How great would it be if they could make games based on the world outside their office – games which use the Edinburgh worlds of Irvine Welsh or Ian Rankin as their inspiration?

8. British games for British workers

It’s hard to not sound like an EDL type here but... back in the Spectrum days we used to have British games made for British people. A Sheffield based company could make a successful game like Wanted: Monty Mole, which used the miner’s strike as its backdrop. But then things all went global and talented developers like Rockstar Games - with studios in Edinburgh and Leeds - are forced to make games about cities which are 3,000 miles away. How great would it be if they could make games based on the world outside their office – games which use the Edinburgh worlds of Irvine Welsh or Ian Rankin as their inspiration? It could have happened. Before getting elected the Tories promised they would give subsidies to UK developers who made British based games – then they got elected.

9. Ban the use of the plasma effects

Back in the 1980’s Top of the Pops would often use clouds of dry ice to add romance and mystery to the stage performances of Yazoo, Feargal Sharkey et al. After a while they stopped using it because it looked a bit shit and had become a naff cliché. Games have been happily using plasma effects for the past 20 years.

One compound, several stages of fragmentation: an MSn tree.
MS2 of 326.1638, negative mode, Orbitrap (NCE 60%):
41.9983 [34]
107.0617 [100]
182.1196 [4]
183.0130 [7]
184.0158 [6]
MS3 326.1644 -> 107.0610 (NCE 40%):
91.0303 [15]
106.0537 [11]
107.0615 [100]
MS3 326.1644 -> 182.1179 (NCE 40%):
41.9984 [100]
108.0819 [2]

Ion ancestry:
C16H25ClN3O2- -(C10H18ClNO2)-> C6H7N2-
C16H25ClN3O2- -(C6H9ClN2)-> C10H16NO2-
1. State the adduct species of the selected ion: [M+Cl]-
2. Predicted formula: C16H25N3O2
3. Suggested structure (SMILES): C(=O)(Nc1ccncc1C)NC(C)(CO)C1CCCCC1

10. Destroy the publishing companies

The publishers have created a system which is designed to produce mediocre and boring games. They need exploding. The way it works is that a developer comes up with an idea for a space elf survival horror FPS. They hawk it around the various publishers until one bites. The publisher hands the developer millions of quid to get it made. The developer then spends the next five years dicking around - discussing Battlestar Galactica and posting snarky messages on internet forums. Towards the end of the development period the publisher asks for their game. The developer panics and force its staff to work 78 hour days before eventually throwing something out onto the shelves. The game is invariably rubbish, gamers feel ripped off and the publisher loses lots of money.

So the publishers have become ultra conservative in what they choose to fund – mostly first person shooters, movie-licenses or sequels. The developers have no option but to feed the beast. Which is where we find ourselves now. By blowing up the publishers the developers will have to to stop dicking around and start using digital distribution to publish their own games. And all will be right with the world.